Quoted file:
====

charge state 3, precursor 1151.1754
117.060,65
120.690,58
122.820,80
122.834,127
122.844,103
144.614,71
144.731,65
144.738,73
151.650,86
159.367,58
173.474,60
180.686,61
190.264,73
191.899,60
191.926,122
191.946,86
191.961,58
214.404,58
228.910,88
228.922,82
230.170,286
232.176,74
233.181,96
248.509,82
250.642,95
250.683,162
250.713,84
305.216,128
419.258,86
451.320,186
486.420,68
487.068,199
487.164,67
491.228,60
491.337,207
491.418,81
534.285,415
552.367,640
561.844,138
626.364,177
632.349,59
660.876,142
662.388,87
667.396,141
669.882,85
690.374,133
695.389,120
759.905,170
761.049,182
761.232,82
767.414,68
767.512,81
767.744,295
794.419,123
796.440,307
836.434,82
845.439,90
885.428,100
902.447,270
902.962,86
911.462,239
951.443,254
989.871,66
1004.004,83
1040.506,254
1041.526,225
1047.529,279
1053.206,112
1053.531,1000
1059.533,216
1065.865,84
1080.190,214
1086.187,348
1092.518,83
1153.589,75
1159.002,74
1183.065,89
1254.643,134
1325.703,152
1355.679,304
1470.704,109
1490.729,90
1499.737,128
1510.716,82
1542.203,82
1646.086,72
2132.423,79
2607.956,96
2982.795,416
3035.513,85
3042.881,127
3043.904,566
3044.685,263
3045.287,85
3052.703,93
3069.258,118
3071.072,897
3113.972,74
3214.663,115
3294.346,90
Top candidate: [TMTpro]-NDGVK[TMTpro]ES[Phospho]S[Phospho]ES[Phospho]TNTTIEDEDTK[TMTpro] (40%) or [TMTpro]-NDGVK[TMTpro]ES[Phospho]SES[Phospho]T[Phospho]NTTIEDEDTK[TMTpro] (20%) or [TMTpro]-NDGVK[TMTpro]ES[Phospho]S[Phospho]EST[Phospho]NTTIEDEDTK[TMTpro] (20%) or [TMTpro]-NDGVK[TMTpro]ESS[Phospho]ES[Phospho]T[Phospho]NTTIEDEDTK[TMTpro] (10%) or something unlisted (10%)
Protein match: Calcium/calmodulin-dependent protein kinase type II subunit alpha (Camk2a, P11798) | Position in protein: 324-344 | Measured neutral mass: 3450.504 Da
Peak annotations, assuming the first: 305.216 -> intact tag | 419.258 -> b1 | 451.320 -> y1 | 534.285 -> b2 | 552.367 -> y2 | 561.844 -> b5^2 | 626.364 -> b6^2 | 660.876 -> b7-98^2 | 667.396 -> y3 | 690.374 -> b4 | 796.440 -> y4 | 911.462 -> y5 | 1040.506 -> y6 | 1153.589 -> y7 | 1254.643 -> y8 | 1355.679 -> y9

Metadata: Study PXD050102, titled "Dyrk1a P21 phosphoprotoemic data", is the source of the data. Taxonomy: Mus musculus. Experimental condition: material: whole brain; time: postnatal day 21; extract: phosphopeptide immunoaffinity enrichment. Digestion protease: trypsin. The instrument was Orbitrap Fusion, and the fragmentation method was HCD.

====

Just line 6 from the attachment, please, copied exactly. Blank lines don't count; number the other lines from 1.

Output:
122.844,103